New Harvard Report Paints Bleak Picture of MBTA’s Future

Abandon all hope, ye who board.

Green Line Train

Photo By Olga Khvan

A new report from Harvard Kennedy School scholar Charles Chieppo is the latest in a series of reports to depict the MBTA as a public agency mired in decades of debt, mismanagement, and neglect.

In Transforming the T: How MBTA Reform Can Right Our Broken Transportation System, Chieppo paints a bleak picture of Greater Boston’s most important piece of infrastructure, but does provide a glimmer of hope that reform can save it. “The MBTA didn’t become a mess overnight, and decades of deterioration will take time to reverse,” concludes Chieppo.

Three key areas of reform for Chieppo: the MBTA’s culture, fares, and expansion.

Chieppo argues that one of the key problems facing the MBTA is its failure to provide a pleasant experience for riders in the most basic sense: customer service. From basic things like working HVAC systems to functioning wi-fi to pleasant employees, the MBTA falls short.

The MBTA should establish a set of customer-service focused metrics, put them on the T website, and constantly update the system’s performance. Among the metrics could be on-time performance and a “passenger comfort index” based on things like the percentage of vehicles with working heat, air conditioning, and Wi-Fi.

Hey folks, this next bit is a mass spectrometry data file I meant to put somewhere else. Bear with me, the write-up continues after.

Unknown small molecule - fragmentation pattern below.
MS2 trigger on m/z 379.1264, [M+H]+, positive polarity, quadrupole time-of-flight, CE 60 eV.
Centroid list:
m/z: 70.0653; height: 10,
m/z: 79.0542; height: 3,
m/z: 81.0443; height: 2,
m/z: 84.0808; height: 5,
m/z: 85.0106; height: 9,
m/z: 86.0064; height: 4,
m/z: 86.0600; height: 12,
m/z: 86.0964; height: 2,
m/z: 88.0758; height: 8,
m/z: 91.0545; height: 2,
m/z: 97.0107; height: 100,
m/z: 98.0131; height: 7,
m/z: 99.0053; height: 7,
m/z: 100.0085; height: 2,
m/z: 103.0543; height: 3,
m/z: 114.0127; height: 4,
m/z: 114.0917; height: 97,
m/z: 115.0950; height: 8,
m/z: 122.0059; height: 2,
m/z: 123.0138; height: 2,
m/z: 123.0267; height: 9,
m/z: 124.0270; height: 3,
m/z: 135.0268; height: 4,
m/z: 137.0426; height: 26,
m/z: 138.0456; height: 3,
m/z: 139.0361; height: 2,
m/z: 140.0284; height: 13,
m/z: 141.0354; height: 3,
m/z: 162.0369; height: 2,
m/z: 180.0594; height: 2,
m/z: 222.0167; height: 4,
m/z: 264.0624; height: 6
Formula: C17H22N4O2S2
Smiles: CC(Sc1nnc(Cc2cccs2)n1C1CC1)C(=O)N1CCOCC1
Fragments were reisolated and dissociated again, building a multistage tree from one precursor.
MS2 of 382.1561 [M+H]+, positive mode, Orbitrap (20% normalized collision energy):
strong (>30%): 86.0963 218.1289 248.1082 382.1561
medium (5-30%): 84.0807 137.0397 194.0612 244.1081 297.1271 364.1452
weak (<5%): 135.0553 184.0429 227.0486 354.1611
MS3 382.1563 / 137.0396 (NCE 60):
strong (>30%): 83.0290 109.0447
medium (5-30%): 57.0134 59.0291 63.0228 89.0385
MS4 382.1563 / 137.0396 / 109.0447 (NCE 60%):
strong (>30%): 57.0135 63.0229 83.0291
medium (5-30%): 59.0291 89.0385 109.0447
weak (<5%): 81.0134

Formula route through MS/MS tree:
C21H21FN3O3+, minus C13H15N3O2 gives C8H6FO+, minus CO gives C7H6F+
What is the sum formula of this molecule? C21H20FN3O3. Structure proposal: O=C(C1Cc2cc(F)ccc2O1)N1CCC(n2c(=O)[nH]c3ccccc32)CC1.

When it comes to fares, the MBTA does not do enough to make riders subsidize their travel. The MBTA’s farebox recovery rate is 40 percent, just below the typical level of big city transportation systems. Chieppo thinks it would be better for the MBTA to recover around 45 percent.

Achieving this goal would reduce the T’s annual deficit by more than $60 million. Regular, modest fare increases will be required to increase the fare recovery ratio.

The MBTA’s expansion has created additional problems and, in Chieppo’s view, should be halted unless legally mandated like the Green Line Extension.

Given the MBTA’s dire finances and recent history of aggressive expansion, no major expansion projects should be undertaken beyond those required by law (such as the troubled Green Line extension) until the state of good repair backlog is eliminated.

When expansion projects are undertaken, budgets should be based on construction, operating, and maintenance costs over the project’s lifecycle, not just construction costs.

Some have question Chieppo’s assessment of the MBTA’s expansion rate, however, including Tony Dutzik of the Frontier Group. Chieppo has maintained for over a year that the MBTA has expanded at a rate that far outpaces other transit agencies in the United States.

Read Chieppo’s entire report here if you want to feel even more depressed about the future of the MBTA.